The Project found that transport from growers’ gate to customers’ doorstep accounted for 60% of our total carbon footprint. 21% is the result of imports (ships 15% and trucks 6%), and 39% is UK transport (lorries 13% and vans 26%).

transport emmisions pie chart

It’s a hard area to make savings, but here’s what we’re doing:

  • No airfreight. We never use airfreight, which causes 40-50 times the CO2 emissions of sea freight.
  • Using sea freight wherever possible. Road freight is 3 times worse in terms of emissions.
  • Back-loaded lorries. Where we must use road freight, the lorries are nearly always back-loaded, so that they don’t travel empty at any stage.
  • Reducing HGV miles. Our network of regional farms, running in partnership with local farmers, has allowed us to reduce the average distance a Riverford box travels by HGV to 125 miles – compared with an average of 500 miles when we were still supplying to supermarkets. Read more about our sister farms.
  • Fuel-efficient vehicles. We buy the highest spec trucks for maximum fuel efficiency. All our vans are now Euro 6 compliant, and use AdBlue, a urea solution which is added to fuel to further reduce emissions.
  • Fuel-efficient drivers. Our drivers are sent on the government-backed SAFE Driver course. This not only improves the safety of our drivers, but also their fuel efficiency; some show a reduction in fuel use of 10%.
  • Organising routes to minimise distance. In the last couple of years, we’ve really got the hang of carefully planning our weekly routes and order sequences to minimise the distance travelled per drop. We may be less flexible than online supermarkets that let you choose a delivery time, but our deliveries are many times more energy efficient.
  • Our ‘green page’ of guidance. We researched various options for minimising our emissions and put them together into a ‘green page’ of guidance, ranging from simply checking tyre pressures on a regular basis to which height and length of van to choose depending on the delivery area.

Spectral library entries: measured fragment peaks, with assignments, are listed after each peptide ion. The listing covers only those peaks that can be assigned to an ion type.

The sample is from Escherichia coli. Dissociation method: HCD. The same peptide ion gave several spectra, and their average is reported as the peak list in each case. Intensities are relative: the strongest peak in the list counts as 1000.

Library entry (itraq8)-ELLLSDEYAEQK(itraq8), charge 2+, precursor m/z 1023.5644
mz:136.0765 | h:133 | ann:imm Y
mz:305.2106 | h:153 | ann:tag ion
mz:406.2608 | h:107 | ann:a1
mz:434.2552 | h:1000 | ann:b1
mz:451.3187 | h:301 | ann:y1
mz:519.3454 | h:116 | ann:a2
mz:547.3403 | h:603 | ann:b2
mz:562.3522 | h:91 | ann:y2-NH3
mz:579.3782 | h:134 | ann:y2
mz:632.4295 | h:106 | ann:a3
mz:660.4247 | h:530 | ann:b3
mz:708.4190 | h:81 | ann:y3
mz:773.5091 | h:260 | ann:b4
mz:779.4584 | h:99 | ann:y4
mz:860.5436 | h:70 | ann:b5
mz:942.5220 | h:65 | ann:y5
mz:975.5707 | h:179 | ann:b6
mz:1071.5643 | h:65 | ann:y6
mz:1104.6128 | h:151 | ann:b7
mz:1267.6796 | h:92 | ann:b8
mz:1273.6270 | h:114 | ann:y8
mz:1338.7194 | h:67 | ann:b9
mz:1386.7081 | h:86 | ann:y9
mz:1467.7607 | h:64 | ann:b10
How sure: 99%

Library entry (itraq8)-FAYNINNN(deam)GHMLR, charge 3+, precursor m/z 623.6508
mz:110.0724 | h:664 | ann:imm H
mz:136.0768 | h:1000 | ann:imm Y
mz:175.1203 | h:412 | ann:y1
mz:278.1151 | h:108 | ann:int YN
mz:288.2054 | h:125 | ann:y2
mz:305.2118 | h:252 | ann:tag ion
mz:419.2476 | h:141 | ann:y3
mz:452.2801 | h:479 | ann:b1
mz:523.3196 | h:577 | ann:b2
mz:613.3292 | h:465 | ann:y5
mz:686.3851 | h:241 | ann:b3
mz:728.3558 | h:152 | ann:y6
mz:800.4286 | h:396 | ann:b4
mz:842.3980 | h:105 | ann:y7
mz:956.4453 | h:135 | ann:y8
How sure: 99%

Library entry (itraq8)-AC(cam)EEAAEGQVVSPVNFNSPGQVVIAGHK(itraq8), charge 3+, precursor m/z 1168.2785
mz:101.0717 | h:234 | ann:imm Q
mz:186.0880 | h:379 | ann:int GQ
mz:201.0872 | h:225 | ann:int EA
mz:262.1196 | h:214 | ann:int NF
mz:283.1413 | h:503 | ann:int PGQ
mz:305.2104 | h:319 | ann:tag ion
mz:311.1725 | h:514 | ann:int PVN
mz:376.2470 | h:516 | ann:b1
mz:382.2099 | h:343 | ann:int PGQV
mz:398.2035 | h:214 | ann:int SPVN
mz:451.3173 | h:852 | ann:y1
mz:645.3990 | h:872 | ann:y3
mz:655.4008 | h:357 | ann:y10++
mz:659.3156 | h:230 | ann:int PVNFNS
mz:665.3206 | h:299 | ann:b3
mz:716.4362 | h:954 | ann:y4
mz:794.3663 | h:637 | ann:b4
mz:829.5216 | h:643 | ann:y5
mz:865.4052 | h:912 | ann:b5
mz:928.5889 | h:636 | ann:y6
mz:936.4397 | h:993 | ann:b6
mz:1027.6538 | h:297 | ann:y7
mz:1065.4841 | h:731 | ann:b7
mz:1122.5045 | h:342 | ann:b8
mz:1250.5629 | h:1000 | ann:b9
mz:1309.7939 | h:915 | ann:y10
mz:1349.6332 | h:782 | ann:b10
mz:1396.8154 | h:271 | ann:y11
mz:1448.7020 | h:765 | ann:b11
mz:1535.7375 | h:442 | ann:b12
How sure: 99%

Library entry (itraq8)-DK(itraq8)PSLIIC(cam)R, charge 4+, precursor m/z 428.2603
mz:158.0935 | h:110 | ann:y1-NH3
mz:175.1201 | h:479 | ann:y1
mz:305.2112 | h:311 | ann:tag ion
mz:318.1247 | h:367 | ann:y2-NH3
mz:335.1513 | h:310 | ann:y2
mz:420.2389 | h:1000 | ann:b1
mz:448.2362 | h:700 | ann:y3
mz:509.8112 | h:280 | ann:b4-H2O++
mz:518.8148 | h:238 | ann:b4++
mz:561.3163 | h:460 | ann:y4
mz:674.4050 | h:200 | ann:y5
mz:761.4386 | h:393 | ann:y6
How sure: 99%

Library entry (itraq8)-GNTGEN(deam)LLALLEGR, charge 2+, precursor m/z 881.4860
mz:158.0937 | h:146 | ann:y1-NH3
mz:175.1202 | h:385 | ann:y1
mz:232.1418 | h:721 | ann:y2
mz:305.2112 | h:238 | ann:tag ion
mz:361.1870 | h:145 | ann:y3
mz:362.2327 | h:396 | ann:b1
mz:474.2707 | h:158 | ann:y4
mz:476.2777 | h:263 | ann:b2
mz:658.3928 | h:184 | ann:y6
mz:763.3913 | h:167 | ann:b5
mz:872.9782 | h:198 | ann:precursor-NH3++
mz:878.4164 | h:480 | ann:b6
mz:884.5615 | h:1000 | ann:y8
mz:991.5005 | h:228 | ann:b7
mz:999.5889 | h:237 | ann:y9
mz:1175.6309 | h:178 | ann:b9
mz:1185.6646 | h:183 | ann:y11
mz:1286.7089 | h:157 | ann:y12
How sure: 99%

• Electric vans? Ged Campbell, vegman for Southwark, uses an electric van to deliver his rounds. We’ve trialled them in other territories, but have so far found that the range is too short and the load space too small to be of use anywhere outside of London. We’re also not yet convinced that they are better for the environment; we have to consider the pollution created generating electricity, and the manufacture and disposal of the batteries required. This is something we will consider again as the technology evolves.

Increasing our range

This might not, at first glance, appear to be related to the environment – but bear with us.

In our heart of hearts, we like to sell what we really know about: the veg that grows in the fields around us. However, if every local specialist had individual distribution, it would be an environmental disaster. Veg man, butcher, baker, dairy, fish man… that’s a lot of vans on the road. A sensible distribution system has to accept a degree of consolidation.

We used to be adamant that we did not want to become an online grocer and would stick to what we knew. Our policy is now one of pragmatic compromise: we have slowly increased the range that we deliver to cover as many of the main food categories as we can without losing sight of the founding ethics of the business.

Food transportation

When is it justified, and
what’s the best way?